Those in power and those fighting for it have made headlines this year, some for very controversial reasons. With the whole world eagerly anticipating the American Presidential election in 2016, it has been an eventful year for the electorate that’s watching the potential candidates. The elections that have taken place in 2015, both in India as well as abroad, will have long lasting impacts on politics in the years to come.
US Presidential Election candidates
As the world watches with bated breath, the potential party candidates for American President have been battling it out, trying to swing public support in their favour. Business tycoon and probable Republican party candidate, Donald Trump, leads with the highest support base, according to public opinion polls. His support base has risen from 27 percent of the Republican voters in October, to a whopping 41 percent in December. In the wake of shootings at San Bernadino in December, Trump courted controversy when he proposed a temporary ban on Muslims entering the United States till better security measures are implemented. This suggestion only served to enhance his growing support-Republican voters were seen to be in favour of his idea, though it garnered flak from all quarters globally. A petition on the British Government’s website, seeking to ban Trump from the UK, has gathered over 500,000 signatures.
Meanwhile, former Vermont Senator, Bernie Sanders, and former Secretary of State, Hillary Clinton are vying for the Democratic party nomination. According to polls, Sanders lags Clinton by close to 25 points. Bernie Sanders and Trump have been on a collision course over their disparate views on economic policies, and other issues of national and international issues, with Sanders holding a more liberal, progressive viewpoint.
UK General Election, May 7
For the first time since 1992, a Conservative Party majority government, with a working majority of 12, was elected in 2015, with David Cameron securing a second term as Prime Minister. The Labour party with Ed Miliband at the helm came a close second in terms of votes. The Liberal Democrats, who had governed in coalition with the Conservatives since 2010, suffered their worst defeat since the 1970 elections.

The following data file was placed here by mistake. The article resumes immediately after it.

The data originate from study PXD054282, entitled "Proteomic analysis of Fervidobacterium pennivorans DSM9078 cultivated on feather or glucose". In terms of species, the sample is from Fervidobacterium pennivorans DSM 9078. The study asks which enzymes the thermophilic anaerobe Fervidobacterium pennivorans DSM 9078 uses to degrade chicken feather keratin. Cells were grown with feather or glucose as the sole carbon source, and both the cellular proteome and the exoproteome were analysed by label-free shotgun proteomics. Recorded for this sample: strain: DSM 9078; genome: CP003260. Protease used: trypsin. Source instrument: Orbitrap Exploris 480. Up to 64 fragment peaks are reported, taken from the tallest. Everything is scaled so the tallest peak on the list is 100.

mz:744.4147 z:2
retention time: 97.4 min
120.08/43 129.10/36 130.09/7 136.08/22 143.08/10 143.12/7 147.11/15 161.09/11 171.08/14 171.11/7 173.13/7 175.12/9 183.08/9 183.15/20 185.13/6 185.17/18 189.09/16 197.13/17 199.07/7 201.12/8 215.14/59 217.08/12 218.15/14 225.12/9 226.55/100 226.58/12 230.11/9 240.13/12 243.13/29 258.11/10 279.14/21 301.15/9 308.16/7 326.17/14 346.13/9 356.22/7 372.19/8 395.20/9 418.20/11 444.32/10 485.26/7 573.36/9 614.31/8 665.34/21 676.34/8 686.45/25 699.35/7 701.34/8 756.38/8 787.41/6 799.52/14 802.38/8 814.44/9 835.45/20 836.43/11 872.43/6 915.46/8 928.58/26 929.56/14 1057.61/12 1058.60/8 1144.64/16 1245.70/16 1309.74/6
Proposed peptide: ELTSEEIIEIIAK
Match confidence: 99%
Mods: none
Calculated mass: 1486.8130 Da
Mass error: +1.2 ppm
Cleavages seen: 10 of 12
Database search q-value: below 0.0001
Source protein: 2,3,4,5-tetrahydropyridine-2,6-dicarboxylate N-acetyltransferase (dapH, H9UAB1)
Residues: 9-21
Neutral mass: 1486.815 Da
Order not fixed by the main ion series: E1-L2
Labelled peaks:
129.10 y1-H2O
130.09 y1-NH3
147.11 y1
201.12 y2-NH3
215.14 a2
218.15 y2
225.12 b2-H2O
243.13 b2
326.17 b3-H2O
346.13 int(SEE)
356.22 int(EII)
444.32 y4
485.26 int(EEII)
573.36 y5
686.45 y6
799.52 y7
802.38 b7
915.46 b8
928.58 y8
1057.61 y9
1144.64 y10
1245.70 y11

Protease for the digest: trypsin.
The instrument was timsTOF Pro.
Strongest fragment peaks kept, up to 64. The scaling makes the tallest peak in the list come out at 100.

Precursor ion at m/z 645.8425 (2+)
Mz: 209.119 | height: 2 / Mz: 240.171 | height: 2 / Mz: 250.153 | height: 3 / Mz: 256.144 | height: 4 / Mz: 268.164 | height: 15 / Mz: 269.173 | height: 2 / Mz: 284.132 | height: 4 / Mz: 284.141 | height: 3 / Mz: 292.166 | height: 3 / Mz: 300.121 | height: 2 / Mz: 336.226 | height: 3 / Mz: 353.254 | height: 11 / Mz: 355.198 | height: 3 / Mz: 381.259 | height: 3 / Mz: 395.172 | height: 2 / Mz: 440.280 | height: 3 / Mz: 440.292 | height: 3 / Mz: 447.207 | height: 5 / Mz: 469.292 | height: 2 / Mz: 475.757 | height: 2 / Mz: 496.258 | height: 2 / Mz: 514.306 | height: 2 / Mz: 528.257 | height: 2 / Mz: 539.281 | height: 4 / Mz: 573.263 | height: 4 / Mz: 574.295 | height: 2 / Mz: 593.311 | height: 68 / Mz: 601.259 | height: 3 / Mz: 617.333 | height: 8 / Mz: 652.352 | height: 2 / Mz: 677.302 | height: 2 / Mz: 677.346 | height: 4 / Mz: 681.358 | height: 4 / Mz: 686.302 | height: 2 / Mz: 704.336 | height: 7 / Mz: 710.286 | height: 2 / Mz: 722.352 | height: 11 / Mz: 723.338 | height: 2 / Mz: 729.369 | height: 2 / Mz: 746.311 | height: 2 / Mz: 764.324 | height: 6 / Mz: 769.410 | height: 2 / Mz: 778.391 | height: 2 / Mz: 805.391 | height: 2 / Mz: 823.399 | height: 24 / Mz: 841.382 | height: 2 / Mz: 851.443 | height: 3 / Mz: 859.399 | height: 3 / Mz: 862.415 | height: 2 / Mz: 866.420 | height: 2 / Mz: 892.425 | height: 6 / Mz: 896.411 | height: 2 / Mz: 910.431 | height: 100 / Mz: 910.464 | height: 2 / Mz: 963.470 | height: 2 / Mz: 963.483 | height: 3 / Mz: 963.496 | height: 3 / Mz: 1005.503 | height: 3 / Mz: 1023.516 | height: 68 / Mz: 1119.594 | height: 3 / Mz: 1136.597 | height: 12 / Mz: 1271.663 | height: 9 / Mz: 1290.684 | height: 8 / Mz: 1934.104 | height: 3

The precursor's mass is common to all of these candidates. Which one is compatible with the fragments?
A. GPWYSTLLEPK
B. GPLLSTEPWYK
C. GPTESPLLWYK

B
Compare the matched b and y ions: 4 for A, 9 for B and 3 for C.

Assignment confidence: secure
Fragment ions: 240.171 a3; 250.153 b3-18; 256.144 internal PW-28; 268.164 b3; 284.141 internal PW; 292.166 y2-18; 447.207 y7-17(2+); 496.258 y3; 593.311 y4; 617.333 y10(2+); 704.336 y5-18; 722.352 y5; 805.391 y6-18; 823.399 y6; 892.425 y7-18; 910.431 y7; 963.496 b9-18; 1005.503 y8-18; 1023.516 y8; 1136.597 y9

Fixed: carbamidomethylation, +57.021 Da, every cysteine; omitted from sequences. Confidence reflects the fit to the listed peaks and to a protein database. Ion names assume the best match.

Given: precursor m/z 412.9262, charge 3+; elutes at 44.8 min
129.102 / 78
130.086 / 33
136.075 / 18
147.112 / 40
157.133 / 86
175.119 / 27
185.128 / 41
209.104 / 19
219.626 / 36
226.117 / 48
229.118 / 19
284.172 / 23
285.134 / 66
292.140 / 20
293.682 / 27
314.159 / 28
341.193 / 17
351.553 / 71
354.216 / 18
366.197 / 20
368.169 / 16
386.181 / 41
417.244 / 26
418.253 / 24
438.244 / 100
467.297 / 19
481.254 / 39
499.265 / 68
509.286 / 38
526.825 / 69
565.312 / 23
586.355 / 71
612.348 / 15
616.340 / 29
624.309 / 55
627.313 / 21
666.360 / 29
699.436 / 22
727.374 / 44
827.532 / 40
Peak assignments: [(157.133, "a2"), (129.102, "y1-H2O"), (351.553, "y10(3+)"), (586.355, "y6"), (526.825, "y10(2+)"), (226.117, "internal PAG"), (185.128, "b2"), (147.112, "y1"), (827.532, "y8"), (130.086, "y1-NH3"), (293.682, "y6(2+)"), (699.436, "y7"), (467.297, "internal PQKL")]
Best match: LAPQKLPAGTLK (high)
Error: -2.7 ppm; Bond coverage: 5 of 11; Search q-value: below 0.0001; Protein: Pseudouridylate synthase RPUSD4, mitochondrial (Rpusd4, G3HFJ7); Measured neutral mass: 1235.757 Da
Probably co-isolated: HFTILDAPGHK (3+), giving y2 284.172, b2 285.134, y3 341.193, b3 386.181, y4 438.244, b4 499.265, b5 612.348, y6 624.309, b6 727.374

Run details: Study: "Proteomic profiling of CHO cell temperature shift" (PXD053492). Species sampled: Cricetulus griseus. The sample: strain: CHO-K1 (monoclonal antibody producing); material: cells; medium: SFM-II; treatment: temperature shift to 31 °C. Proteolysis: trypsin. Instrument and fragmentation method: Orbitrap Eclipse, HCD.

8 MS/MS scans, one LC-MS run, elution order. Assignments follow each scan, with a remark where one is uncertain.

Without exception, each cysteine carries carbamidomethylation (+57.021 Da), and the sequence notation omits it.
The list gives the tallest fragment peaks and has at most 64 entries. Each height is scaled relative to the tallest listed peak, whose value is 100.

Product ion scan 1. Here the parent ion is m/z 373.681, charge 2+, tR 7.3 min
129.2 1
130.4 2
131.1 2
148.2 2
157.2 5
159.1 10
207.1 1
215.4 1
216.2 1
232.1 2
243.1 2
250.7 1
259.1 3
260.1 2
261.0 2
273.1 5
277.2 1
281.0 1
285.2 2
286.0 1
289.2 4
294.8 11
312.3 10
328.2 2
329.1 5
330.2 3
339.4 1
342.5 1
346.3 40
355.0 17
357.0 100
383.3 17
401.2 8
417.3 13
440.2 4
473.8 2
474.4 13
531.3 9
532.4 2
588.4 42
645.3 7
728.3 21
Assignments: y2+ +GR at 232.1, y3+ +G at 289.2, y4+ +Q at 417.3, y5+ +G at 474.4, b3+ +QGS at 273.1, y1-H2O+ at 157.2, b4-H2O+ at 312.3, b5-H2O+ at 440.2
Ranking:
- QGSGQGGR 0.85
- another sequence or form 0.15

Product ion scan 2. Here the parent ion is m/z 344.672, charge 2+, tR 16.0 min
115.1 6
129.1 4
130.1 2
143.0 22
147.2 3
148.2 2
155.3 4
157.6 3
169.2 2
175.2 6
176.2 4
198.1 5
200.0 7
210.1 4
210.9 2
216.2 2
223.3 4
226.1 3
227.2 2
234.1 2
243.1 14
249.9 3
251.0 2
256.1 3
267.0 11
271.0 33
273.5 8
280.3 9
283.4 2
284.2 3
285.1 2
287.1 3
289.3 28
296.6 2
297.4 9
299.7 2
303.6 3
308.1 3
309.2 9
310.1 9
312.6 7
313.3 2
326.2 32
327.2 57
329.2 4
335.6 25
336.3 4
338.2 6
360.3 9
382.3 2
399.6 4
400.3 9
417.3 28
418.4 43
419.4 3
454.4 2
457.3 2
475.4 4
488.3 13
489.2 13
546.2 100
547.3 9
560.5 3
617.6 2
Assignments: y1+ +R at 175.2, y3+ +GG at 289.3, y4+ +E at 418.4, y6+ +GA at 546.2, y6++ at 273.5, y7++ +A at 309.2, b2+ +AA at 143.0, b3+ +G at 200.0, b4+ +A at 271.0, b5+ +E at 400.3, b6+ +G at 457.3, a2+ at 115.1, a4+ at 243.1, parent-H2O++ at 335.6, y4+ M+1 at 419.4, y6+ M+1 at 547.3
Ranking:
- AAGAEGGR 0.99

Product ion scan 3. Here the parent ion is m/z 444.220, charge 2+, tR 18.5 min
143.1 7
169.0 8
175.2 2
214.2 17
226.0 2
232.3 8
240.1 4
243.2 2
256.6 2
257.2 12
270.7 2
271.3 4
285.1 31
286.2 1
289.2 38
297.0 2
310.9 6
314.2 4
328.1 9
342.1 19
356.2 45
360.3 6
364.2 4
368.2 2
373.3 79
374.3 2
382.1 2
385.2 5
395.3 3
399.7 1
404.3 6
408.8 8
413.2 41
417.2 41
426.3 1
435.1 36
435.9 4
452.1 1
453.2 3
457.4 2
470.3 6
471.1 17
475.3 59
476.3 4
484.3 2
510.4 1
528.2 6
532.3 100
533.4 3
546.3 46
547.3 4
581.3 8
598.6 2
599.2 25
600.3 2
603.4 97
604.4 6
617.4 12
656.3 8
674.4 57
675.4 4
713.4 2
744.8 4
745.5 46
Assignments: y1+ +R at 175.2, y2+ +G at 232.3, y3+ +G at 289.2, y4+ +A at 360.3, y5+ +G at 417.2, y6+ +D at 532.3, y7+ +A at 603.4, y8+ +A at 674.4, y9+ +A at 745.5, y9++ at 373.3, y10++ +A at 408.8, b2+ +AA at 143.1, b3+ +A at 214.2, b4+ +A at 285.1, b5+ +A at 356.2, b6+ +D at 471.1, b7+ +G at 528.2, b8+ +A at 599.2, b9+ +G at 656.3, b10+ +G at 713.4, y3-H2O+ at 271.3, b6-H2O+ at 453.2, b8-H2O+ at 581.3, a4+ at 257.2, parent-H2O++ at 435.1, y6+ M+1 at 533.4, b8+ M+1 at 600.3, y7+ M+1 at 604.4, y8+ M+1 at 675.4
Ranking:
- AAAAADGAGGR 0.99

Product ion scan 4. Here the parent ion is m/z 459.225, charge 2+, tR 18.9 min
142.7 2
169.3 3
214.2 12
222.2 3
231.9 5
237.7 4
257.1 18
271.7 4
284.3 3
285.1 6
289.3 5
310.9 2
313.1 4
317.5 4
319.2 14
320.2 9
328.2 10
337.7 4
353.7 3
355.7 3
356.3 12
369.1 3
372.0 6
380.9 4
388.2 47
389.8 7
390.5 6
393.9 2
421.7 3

Referendum in Greece, July 5
The European Commission, International Monetary Fund and the European Central Bank jointly proposed certain bailout conditions on Greece, according to which, certain fiscal reforms would have to be implemented by the debt-ridden country, in consultation with the IMF, EC and ECB. A referendum, the first since 1974, was held to decide if these conditions were to be accepted. The public (over 61 percent) voted a clear no.
Myanmar elections, November 8
The National League for Democracy, led by Aung San Suu Kyi, secured an absolute majority in the national parliament. The 2015 general elections were the first openly contested elections since 1990. The Union Solidarity and Development Party which has a strong military backing, with Thein Stein as President, had been ruling since 2010. The NLD’s victory marked a complete overthrow of the vestiges of the military rule that Myanmar had previously experienced till 2010.
Though the NLD won the elections, its leader, Suu Kyi is barred from holding the position of President according to the constitution since both her children are British citizens. The President will be chosen indirectly by the NLD dominated Legislature by March 2016.
Delhi Assembly Elections, February 7
The underdog, the Aam Aadmi Party, made history when it secured an absolute majority, winning 67 out of 70 seats, trumping the political heavyweights-the Congress and BJP. Arvind Kejriwal assumed office for the second time as Delhi’s CM, having resigned after 49 days in office in 2014, due to issues over the Jan Lokpal Bill. Kejriwal is currently engaged in a spat with the BJP over allegations that Arun Jaitley was involved in certain irregularities, during his term as DDCA chief.
Bihar Legislative Assembly Elections, October 12-November 5
The Bihar elections were a face off between the ‘Mahagatabandhan’ (an alliance between the JDU, led by Nitish Kumar in Bihar, and RJD, led by Lalu Prasad Yadav, supported by the Indian National Congress) and the BJP led NDA. The RJD won the highest number of seats (80) with the JDU coming a close second with 71. Nitish Kumar secured his third term as CM with the 2015 elections. The elections were a landslide victory for the alliance, as it trumped the NDA and BJP’s victory in the 2014 general elections, indicating that public opinion might have swung against Modi.
Narendra Modi’s foreign visits
During his tenure in office, PM Narendra Modi has made several international trips and met with leaders of various countries, in the interest of foreign policy and bilateral relations. Modi’s visit to the UAE in August was the first by an Indian PM in 34 years. He also became the first Indian PM to visit Mongolia in May. During his international visits, Modi sought the support of the leaders of several countries for India’s permanent membership in the UNSC.
On December 25, Modi made a sudden, impromptu visit to Lahore and met his Pakistani counterpart, Nawaz Sharif. His ‘surprise,’ unannounced visit was seen globally as a sign of good will and improving relations between the two nations which have historically been at loggerheads.